When you close your eyes and see apples, when your dreams repeat themselves with apples in boxes, apples on trays and conveyor belts, when all you can smell is apples, you can be sure that the apple season has been going on for too long.
Tell me, where is the life?
To travel, work here and there meet good people and take it all in, is it too much to ask for? After our unsuccessful venture to Nelson good things were promised to us as we chose Napier as the next place to stay. Settling in Hawke’s Bay would mean taking advantage of the largest fruit growing region in NZ at peak season. But calling it a success to find work would be highly ironic. 8 hours a night putting apples onto trays, trays into boxes, boxes on the conveyor, can easily end up in the longest month of your life. Most of all, the economic idea of cleaning the hostel each morning for free accommodation simply added up to a constant state of fatigue. Why I did it, still? Omitting my ideals of a work life balance had two reasons, one getting closer to the visa extension, two being with a dear travel mate. And the wages slowly adding up were a nice side effect.
Six weeks, that was it. Hearing of other backpackers who had spent months and months in Napier, working their butts off made me wonder what the backpacking life hype is even about. Why are young people venturing to places far away from home, to waste their lifetime with meaningless labour? Shouldn’t we be on the search for the essence of life itself?
24 Hours Rolling
For one day, that’s what we did. Left Napier behind, hitch hiked with a nice Canadian guy to Rotorua, spent a night and the best day in the city of smelly hot springs. Not that I minded the fragrance, it strongly reminded me of Iceland. We hired bikes in the morning and after checking out bubbling hot mud pools in the public park it was time for some thrill. It doesn’t happen often that Daniel suggests an activity, so when he brought up Zorbing It could hardly resist. One of the more unique and mad Kiwi inventions, Zorbing means rolling down a hillside track in a giant air filled ball. At the Ogo zorb they even add water inside the ball, making it a 2 minute splashy fun. A thing I wouldn’t want to have missed!
Later that day it was time to get onto the full suspension bike to check out the supposedly largest MTB area in the southern hemisphere. The Whakarewarewa forest is what put Rotorua on my bucket list, and it sure is a big forest. Not that we got lost, but getting back to town in time for the bus departure wasn’t the easiest thing. What they call an easy trail can also easily involve 30cm drops, nasty roots and steeper slopes than I would have enjoyed. But we made it and it was an adventure worth it.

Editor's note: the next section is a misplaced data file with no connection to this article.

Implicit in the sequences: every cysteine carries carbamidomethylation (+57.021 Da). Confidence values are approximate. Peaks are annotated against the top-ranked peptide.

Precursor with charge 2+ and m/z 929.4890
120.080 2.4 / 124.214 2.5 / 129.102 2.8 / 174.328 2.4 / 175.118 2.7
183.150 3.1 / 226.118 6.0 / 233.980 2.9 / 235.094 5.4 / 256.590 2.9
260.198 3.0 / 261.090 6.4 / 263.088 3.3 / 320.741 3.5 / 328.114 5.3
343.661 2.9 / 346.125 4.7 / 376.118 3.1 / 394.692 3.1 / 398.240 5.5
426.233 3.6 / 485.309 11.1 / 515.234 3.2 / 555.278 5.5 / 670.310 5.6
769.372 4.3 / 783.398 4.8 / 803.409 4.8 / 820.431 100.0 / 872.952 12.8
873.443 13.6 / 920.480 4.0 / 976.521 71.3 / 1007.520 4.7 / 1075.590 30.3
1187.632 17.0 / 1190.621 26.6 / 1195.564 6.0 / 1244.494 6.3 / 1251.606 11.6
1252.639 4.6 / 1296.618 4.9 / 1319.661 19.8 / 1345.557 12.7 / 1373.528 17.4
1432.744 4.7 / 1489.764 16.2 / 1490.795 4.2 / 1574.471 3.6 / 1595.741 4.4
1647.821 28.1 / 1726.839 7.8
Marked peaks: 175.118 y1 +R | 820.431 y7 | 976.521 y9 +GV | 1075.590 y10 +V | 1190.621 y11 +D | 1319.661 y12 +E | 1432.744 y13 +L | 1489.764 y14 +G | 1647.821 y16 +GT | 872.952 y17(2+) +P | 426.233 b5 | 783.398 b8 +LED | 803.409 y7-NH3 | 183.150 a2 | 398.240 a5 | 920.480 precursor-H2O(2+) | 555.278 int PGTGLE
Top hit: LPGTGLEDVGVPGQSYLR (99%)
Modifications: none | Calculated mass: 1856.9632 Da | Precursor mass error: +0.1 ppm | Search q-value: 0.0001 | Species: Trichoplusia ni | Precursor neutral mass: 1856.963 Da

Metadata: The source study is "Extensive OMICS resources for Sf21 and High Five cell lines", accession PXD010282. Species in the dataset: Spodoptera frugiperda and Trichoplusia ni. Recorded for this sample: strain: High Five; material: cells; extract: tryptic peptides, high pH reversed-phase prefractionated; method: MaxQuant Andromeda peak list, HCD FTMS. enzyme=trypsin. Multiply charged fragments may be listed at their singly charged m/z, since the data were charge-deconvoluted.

Koru, Fuji and other nasties
Back in the Bay of Labour it was heads down for another few weeks of work. Luckily, from Daniel’s perspective, the season kept continuing and meant a safe job for so long. I now consider myself an expert in apple varieties as well as a survivor of the apple floods down the conveyor. Mind that Koru!
One thing to keep my spirit somewhere from complete madness was the organic café downstairs, a regular iced coffee and our weekly culinary discoveries. Sure, there would be worse places to be stuck. Art Deco architecture and some beach with regular sunshine could have provided a decent environment. The last weeks weren’t too bad, Pink Lady became my favourite apple and the Korean, Chilean, Swedish, Israeli etc. were nice colleagues. After a final test, extended shifts till 3 am, and the final proof that our hostel manager was a manic lunatic, I couldn’t wait to get out. Freedom was calling, first off to the Great Lake.
What I leave behind is 6 weeks more or less wasted, the occasional fun on the – way too flat and straight – bike trails, a bit of stoke in the MTB park that was too far away for regular visits, One day that stood out was the trip to the magnificent Te Mata peak. Climbing up about 300m in an hour (with detours), losing myself in the forest and enjoying the straight run down in 5 minutes for a major rush of adrenaline.
If this time was good for one thing, it makes me appreciate the work I used to enjoy. It let me find out what’s the difference between scraping a living and living your profession. I cannot wait for the next opportunity to work purposefully, doing what I love, maybe in some hostel or hotel further north throughout the winter. But now is the time to start rolling on, a road trip is calling.
Next: Rock, road and timber tales, northbound.